New Bacterial Leaf Disease is Confirmed in One Illinois Corn Field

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[September 17, 2016]    CHAMPAIGN - In a recent survey of approximately 340 corn fields in 68 Illinois counties, bacterial leaf streak was confirmed in only one county, according to Kelly Estes, Cooperative Agricultural Pest Survey (CAPS) coordinator, Illinois Natural History Survey (INHS), Prairie Research Institute, University of Illinois.

INHS, along with the University of Illinois Extension, Illinois Department of Agriculture, and the U.S. Department of Agriculture’s Plant Health Inspection Service (USDA APHIS), surveyed corn fields after the disease was confirmed in Nebraska in July.

Bacterial leaf streak was found in DeKalb County in northeastern Illinois and also was confirmed in Iowa and seven other states as part of this survey.

The symptoms of bacterial leaf streak are similar to the fungal disease gray leaf spot (GLS). The bacterium produces irregular, narrow brown to orange stripes between leaf veins that can be 1 inch to several inches long. GLS lesions tend to be shorter and more rectangular in shape.
Bacterial leaf streak is spread by wind, rain, and irrigation, and warm temperatures exacerbate the disease. Little is known about the biology of the bacterium, but the USDA indicates that it doesn’t pose a risk, and there is no evidence of negative effects to corn yields or quality in the 2016 season. Fungicides are not expected to control or suppress the disease.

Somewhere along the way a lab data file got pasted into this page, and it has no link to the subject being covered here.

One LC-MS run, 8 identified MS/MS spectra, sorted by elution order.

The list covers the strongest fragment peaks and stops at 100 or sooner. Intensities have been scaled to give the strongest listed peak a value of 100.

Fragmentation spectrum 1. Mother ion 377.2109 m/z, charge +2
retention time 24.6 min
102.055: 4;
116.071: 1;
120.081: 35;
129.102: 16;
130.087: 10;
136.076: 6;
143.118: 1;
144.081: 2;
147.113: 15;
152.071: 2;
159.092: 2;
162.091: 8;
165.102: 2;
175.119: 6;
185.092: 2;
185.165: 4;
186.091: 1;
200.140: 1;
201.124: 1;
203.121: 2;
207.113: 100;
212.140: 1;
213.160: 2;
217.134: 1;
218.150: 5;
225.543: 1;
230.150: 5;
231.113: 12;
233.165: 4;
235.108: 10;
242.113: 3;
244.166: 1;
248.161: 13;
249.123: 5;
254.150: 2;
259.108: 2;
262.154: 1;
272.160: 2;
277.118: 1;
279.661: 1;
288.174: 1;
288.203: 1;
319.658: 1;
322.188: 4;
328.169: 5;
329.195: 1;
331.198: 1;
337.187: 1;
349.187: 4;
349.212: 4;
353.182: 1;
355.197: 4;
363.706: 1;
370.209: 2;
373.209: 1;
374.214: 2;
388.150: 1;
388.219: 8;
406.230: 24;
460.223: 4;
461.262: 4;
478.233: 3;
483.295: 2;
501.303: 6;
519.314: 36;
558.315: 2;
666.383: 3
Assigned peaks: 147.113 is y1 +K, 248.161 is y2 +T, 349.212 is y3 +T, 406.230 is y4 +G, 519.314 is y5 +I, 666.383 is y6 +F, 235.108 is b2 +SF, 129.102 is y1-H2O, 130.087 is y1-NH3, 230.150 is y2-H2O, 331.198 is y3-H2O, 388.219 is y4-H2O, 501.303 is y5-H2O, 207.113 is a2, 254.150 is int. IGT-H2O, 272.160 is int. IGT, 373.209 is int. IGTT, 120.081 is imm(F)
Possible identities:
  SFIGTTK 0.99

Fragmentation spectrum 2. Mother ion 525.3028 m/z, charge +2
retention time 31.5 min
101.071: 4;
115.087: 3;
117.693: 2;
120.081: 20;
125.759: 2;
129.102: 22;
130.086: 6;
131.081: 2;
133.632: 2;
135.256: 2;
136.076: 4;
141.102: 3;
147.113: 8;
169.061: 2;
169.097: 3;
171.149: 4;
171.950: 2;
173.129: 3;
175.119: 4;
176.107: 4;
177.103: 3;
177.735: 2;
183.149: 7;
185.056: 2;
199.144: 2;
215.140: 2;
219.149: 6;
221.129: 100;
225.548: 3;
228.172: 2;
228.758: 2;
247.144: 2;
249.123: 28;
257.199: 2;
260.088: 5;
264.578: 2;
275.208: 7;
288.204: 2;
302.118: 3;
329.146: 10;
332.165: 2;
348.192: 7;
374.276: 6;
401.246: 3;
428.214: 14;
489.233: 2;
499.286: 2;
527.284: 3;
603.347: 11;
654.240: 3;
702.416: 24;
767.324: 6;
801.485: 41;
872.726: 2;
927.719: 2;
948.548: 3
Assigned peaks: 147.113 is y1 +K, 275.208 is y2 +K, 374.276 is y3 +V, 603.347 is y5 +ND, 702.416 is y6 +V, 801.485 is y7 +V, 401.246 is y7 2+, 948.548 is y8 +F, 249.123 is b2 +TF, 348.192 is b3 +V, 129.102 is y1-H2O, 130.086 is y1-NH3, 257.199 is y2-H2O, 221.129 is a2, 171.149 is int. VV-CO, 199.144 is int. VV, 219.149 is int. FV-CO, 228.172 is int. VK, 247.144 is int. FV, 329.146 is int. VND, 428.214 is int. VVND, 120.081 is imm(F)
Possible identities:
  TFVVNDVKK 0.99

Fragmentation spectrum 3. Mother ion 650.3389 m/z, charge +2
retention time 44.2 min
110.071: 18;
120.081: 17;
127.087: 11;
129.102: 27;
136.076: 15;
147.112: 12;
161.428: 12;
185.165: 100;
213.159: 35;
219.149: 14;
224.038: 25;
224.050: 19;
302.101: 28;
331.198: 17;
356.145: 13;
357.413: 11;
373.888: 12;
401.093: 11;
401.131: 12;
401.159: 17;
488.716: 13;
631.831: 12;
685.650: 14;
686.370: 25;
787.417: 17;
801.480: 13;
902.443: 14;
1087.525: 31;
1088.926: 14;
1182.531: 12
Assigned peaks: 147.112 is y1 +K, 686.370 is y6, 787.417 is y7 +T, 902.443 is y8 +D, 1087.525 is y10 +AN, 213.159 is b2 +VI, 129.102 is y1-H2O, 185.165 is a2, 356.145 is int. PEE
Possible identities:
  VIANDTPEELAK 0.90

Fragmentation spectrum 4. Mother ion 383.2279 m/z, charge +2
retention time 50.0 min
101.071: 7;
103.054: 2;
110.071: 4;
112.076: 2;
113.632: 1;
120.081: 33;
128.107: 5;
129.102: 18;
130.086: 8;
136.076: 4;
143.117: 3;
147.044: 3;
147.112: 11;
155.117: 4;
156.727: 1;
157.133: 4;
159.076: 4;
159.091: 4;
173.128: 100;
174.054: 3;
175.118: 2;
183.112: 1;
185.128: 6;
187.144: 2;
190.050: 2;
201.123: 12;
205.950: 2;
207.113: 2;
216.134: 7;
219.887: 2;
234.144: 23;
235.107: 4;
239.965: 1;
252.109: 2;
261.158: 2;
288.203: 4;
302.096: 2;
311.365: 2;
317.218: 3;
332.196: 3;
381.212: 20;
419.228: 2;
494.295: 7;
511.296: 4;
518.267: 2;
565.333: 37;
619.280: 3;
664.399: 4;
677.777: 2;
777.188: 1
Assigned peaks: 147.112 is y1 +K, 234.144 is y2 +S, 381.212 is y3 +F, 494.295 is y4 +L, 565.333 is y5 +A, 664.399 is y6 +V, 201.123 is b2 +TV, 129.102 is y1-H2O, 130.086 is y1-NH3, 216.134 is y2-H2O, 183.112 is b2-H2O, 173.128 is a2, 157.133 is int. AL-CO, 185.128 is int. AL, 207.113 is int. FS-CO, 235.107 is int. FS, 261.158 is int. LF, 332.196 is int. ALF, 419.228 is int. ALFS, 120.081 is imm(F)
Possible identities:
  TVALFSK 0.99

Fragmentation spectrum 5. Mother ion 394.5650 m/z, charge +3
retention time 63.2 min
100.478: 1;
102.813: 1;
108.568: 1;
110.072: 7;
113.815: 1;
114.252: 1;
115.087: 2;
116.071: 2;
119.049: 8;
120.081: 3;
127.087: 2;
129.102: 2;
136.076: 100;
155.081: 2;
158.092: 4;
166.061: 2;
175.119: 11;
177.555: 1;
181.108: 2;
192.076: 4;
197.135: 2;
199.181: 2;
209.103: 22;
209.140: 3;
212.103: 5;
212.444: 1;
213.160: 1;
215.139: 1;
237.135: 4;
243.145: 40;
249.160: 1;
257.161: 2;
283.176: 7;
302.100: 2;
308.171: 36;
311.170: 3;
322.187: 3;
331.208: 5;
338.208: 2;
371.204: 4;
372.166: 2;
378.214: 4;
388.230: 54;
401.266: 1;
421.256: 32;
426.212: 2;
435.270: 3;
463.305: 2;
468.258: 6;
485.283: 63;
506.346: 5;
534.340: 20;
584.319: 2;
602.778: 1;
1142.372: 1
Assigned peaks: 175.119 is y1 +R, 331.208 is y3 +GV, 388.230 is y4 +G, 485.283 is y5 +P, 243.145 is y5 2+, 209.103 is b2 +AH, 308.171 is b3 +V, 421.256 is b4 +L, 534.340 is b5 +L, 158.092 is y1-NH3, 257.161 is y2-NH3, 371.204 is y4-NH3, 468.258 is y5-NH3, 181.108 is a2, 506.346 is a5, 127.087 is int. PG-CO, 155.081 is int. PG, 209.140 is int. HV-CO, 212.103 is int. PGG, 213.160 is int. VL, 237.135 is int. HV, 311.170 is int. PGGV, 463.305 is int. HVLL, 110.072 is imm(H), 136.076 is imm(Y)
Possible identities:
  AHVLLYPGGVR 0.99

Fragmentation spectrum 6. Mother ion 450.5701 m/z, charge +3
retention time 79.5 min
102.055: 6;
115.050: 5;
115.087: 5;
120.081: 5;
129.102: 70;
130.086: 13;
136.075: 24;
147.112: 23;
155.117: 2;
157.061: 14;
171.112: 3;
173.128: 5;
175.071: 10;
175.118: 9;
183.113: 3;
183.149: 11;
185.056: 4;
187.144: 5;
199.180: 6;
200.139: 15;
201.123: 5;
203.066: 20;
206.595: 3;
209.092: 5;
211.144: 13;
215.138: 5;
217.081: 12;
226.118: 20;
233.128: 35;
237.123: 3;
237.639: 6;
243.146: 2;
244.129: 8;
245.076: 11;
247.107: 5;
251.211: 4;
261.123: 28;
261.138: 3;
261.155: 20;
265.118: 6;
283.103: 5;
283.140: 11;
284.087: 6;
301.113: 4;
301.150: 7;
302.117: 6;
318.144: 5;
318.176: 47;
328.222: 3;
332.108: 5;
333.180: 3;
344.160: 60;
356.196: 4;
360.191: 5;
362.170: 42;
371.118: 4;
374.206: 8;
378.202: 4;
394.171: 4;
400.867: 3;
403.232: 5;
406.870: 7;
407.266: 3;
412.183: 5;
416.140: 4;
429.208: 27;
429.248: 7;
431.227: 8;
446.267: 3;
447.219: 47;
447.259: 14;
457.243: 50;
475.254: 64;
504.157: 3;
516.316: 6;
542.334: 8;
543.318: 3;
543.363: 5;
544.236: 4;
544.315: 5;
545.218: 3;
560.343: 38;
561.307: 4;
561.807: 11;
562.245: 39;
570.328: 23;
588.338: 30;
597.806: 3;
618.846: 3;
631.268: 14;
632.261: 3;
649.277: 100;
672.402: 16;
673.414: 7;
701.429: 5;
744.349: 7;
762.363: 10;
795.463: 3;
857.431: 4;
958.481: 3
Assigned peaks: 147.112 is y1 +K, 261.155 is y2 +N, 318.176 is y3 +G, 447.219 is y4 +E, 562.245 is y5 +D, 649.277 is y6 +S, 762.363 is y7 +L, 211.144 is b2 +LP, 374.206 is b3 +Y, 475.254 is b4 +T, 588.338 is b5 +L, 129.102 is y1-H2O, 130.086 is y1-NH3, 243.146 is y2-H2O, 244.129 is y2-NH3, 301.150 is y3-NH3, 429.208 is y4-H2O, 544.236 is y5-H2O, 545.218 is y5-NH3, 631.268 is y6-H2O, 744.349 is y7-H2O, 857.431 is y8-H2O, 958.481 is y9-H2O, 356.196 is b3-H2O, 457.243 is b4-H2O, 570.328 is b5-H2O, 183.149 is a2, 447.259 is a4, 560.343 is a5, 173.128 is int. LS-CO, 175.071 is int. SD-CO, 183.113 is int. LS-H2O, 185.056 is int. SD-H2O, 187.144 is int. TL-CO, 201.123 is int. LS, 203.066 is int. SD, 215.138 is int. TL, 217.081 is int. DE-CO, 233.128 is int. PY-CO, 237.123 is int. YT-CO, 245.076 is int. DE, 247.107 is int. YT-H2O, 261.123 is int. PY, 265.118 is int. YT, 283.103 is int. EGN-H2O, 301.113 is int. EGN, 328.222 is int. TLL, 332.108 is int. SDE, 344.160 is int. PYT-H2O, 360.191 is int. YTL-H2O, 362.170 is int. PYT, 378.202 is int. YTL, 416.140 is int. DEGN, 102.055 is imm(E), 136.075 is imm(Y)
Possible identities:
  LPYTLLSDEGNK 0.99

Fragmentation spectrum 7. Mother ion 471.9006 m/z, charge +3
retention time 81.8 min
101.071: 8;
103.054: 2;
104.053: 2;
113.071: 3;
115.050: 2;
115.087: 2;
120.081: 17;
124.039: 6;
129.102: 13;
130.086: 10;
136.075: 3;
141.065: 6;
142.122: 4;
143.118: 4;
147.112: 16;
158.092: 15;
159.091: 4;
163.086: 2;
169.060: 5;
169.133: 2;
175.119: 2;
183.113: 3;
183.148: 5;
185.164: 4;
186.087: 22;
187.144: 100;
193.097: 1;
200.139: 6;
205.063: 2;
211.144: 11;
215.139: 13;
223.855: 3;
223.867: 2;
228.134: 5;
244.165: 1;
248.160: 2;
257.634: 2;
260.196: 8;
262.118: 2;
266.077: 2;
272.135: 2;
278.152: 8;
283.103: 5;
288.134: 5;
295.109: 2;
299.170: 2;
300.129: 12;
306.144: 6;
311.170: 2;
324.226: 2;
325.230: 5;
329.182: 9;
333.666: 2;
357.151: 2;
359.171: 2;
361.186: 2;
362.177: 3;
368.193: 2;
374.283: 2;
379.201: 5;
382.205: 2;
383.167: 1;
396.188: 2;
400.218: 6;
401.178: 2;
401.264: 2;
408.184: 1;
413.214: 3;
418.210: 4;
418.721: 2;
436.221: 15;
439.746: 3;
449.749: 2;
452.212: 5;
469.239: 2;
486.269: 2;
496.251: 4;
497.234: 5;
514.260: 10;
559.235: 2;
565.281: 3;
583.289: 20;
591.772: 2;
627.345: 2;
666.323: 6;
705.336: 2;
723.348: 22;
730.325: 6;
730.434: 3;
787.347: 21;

Bacterial leaf streak will be on the list of diseases to survey as part of next year’s CAPS program, Estes said.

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If you suspect bacterial leaf streak, submit a sample to the University of Illinois Plant Clinic

About the Prairie Research Institute: The Prairie Research Institute (PRI) at the University of Illinois at Urbana-Champaign comprises the Illinois Natural History Survey, Illinois State Archaeological Survey, Illinois State Geological Survey, Illinois State Water Survey, and Illinois Sustainable Technology Center. PRI provides objective natural and cultural resource expertise, data, research, service, and solutions for decision making, the stewardship of Illinois’ resources, and the public good.

[Lisa A. Sheppard]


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